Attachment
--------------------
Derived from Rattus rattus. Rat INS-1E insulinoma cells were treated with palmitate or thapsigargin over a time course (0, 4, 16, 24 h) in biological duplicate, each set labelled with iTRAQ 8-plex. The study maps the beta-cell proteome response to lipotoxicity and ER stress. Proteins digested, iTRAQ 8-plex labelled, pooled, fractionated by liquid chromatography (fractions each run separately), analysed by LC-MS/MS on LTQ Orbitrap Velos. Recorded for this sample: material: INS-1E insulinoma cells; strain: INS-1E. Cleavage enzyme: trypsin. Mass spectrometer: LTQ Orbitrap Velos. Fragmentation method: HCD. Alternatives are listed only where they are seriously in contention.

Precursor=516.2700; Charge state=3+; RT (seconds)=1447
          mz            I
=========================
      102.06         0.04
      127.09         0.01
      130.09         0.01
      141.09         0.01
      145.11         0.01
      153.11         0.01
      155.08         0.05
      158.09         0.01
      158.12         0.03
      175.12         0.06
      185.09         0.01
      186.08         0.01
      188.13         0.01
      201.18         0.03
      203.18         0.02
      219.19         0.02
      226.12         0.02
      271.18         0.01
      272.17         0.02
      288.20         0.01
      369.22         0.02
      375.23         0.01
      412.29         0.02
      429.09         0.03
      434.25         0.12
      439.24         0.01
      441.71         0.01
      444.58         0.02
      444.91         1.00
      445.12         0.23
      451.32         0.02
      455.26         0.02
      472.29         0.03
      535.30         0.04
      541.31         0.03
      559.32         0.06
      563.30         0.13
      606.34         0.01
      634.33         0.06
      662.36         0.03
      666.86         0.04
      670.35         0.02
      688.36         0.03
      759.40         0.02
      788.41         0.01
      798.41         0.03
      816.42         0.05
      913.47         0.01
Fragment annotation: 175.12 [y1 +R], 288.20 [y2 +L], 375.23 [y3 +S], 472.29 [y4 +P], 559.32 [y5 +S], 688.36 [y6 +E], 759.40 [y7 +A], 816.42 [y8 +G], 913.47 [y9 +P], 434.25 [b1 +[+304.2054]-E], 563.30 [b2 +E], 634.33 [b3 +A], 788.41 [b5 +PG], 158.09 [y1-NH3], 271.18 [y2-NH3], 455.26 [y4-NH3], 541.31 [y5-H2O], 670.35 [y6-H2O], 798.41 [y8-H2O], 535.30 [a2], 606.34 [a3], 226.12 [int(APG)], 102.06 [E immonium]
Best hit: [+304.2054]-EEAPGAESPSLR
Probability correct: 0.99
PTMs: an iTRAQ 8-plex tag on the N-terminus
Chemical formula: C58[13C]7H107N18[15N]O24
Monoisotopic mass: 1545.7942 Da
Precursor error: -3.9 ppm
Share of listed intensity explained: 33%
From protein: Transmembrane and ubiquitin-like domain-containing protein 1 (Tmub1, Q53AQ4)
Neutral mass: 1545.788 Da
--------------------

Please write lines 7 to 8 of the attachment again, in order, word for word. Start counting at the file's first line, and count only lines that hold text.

      130.09         0.01
      141.09         0.01